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Jewish World Congress president Ronald Lauder has publicly threatened the Kunstmuseum Bern with an "avalanche" of lawsuits if the institution accepts the collection of approximately 1,300 artworks bequeathed to it by the late Cornelius Gurlitt - stated in an article published by German weekly "Der Spiegel." The museum is currently still in the process of making this delicate decision - whether or not to accept the collection - which includes works by Henri Matisse, Max Liebermann, Otto Dix, and Marc Chagall, among others famous artists.

Gurlitt died on May 6th of this year, leaving the entire collection to the Swiss museum - but nearly 600 works from the collection are suspected to be of questionable provenance, possibly Nazi loot.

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A Renaissance silver-gilt and enamel salt cellar, bequeathed by collector Michael Wellby to the Ashmolean Museum in Oxford, has been identified as Nazi loot. It will thus be returned to the descendants of its pre-WWII owner.

The intricate piece is one of the 500 silverware items—believed to be worth in excess of £10 million—donated to the museum in 2012 by Wellby, a former friend of Professor Timothy Wilson, the museum's Keeper of Western Art.

Published in News
Wednesday, 14 May 2014 11:59

Art Hoarder Cornelius Gurlitt Left Second Will

The late German recluse who hoarded a priceless art trove, some of it suspected Nazi loot, left two wills, a court said Tuesday, adding however that they "complement each other".

The Munich court did not reveal the beneficiary but said both documents named the same recipient or recipients of the spectacular estate of Cornelius Gurlitt, who died last week aged 81.

The art treasure of Gurlitt, the son of a Nazi-era art dealer, came to light last year, with many works believed to have been stolen or extorted from Jewish collectors, sparking claims by some of their descendants.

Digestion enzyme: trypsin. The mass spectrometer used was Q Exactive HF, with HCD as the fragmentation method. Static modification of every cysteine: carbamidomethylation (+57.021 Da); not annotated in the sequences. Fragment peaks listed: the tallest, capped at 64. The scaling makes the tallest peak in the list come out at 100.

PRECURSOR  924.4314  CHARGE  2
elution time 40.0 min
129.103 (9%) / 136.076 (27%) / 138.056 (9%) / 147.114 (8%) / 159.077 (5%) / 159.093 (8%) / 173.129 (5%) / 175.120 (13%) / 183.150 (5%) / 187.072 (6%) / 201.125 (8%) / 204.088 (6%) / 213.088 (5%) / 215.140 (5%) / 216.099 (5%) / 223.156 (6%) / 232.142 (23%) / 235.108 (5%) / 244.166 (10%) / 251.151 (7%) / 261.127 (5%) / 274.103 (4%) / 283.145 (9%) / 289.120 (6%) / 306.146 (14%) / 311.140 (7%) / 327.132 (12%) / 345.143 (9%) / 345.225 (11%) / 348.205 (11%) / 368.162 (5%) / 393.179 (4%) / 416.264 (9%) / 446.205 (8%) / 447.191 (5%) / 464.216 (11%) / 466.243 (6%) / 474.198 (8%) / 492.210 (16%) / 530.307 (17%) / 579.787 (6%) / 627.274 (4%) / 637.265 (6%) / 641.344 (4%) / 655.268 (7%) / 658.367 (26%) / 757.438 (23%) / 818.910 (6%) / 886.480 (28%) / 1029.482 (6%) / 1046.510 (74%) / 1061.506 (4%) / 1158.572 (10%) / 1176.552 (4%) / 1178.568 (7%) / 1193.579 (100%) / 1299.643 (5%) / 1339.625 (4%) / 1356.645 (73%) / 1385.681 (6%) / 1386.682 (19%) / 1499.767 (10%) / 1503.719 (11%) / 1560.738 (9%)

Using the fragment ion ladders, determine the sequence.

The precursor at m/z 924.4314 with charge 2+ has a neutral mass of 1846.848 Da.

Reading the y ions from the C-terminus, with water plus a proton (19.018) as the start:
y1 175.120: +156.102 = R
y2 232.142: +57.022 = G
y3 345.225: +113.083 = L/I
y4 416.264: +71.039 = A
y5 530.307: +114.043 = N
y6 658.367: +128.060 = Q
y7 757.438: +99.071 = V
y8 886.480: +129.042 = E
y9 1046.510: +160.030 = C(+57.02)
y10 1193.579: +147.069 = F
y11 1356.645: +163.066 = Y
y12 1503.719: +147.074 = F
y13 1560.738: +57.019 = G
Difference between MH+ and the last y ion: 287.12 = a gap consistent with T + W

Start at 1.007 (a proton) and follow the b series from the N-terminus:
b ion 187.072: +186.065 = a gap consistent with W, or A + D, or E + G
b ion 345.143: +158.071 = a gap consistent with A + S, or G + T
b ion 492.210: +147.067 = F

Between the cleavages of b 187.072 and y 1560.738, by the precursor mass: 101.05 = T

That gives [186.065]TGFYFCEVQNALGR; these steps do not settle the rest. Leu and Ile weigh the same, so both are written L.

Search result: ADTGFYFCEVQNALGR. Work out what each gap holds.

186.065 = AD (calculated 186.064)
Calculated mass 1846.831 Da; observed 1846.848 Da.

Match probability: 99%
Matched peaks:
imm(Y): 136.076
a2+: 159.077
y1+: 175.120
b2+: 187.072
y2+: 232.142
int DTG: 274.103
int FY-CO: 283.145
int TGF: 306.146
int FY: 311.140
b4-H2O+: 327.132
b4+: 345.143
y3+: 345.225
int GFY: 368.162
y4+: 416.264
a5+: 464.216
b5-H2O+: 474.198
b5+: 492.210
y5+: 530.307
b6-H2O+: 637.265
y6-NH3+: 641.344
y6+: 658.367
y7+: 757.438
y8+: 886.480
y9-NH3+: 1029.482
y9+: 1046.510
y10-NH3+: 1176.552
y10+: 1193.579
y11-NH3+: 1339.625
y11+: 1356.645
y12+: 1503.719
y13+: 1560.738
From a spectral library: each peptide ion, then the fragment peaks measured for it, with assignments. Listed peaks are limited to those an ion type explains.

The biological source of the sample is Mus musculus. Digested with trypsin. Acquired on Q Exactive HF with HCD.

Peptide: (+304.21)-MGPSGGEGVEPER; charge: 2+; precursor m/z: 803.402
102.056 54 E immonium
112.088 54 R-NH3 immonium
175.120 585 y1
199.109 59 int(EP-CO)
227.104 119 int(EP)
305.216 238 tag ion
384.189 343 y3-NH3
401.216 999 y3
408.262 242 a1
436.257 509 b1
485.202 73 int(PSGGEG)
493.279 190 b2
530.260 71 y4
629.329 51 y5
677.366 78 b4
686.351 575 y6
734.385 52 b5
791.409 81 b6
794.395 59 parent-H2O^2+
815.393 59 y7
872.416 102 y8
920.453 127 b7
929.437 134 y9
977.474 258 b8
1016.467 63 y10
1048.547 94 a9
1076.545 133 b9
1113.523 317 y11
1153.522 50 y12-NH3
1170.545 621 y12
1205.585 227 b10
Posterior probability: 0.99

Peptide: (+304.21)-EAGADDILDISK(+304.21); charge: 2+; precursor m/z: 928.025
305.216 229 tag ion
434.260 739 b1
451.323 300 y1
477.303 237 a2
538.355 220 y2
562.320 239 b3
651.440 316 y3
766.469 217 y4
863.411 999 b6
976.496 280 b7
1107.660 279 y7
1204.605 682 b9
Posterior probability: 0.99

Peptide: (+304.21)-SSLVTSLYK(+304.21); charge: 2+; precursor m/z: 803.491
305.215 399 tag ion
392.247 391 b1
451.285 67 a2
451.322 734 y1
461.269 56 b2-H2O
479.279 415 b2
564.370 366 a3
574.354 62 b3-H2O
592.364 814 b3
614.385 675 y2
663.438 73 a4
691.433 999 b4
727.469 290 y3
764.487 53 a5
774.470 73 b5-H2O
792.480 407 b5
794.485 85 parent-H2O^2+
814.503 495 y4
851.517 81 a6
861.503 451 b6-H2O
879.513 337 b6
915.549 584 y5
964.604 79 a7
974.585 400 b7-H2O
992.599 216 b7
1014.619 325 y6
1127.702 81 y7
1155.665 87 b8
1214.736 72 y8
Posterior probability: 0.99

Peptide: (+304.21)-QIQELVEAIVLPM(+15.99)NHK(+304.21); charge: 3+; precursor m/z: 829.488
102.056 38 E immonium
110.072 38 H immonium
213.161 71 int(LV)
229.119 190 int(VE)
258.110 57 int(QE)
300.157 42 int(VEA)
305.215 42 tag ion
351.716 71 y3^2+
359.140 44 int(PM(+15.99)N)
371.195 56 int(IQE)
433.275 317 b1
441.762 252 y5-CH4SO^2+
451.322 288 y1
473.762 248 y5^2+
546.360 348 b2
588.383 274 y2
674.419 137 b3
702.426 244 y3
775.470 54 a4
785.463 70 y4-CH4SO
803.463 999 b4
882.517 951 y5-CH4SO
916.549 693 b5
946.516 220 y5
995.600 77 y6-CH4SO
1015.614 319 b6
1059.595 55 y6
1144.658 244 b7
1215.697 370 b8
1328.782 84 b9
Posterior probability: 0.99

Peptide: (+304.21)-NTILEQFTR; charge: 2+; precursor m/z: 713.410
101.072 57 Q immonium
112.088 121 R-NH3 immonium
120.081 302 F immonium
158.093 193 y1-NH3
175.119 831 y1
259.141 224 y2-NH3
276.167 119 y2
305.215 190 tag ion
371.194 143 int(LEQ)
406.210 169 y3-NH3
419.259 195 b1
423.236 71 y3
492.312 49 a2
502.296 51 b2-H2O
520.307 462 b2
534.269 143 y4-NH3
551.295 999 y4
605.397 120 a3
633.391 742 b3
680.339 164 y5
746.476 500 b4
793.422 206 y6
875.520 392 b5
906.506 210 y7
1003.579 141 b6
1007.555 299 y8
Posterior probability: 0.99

Published in News
Tuesday, 06 May 2014 13:15

Art Hoarder Cornelius Gurlitt has Died

Art hoarder Cornelius Gurlitt — whose vast trove of possibly Nazi-looted works has made headlines since its existence was revealed late last year — passed away on the morning of May 5 at his apartment in Schwabing, according to a statement sent today from the office of Gurlitt spokesperson Stephan Holzinger. He was 81.

“After a serious heart surgery and a week-long stay in a hospital, it was the request of the deceased to return to his apartment in Schwabing,” reads the statement from Gurlitt’s reps Stephan Holzinger and Dr. Rönsberg Setz, signed also by his lawyers Christoph Edel and Prof. Dr. Park. “There he was in nursing care and taken care off in recent weeks around the clock.”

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The Henie Onstad Art Center in Norway has agreed to return a portrait by Henri Matisse to the family of Paul Rosenberg, a Jewish art dealer who had his collection confiscated by Nazis during World War II. The museum was founded in 1968 by the Olympic figure skating champion, Sonja Henie, and her husband, Niels Onstad, a shipping magnate and art collector.

The Matisse painting was among the 162 works seized from Rosenberg by Nazis in 1941. The canvas was briefly in the possession of Hermann Goering, a leading member of the Nazi party. Onstad acquired the Matisse painting, “Woman in Blue in Front of a Fireplace,” in 1950, unaware of its troubled provenance. In 2012, the Rosenberg family’s lawyer contacted the Henie Onstad Art Center and demanded the restitution of the painting. After an extensive investigation, the museum decided to return the work to Rosenberg’s heirs. The painting, which had been one of the museum’s most popular works, is estimated to be worth around $20 million.

Norway is a signatory of the 1998 Washington Conference Principles on Nazi-Confiscated Art, which requires museums to examine their collections for potentially looted works. If stolen works are found, the museums are required to try to locate the rightful owners. The Henie Onstad Art Center investigated the Matisse painting’s past only after being contacted by the Rosenbergs’ lawyer. 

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Tobias Natter, director of Vienna’s Leopold Museum, abruptly announced his resignation to protest ties between museum board members and a new foundation established to manage the Gustav Klimt collection once belonging to Gustav Ucicky, the artist’s son and a director of Nazi propaganda films.

Natter told Bloomberg, “I see this as a huge problem for the museum. Ucicky collected in the Nazi era. The shadow of looted art has hung so heavily over the Leopold in the past years. Why do we have to get into bed with these people? It is incompatible and a conflict of interests in so many different ways.” The Gustav Klimt Wien 1900 foundation owns 4 oil paintings by the artist as well as 10 drawings and an assortment of other documents and photographs. The entire collection is estimated to be worth $275 million. Ucicky’s wife, Ursula, who was given the collection upon her husband’s death in 1961, established the new foundation.

In 2010, The Leopold Museum paid $19 million to the heirs of the Jewish art dealer Lea Bondi Jaray to settle a decades-long dispute over a portrait by Egon Schiele. The museum has faced a spate of other restitution claims over the years.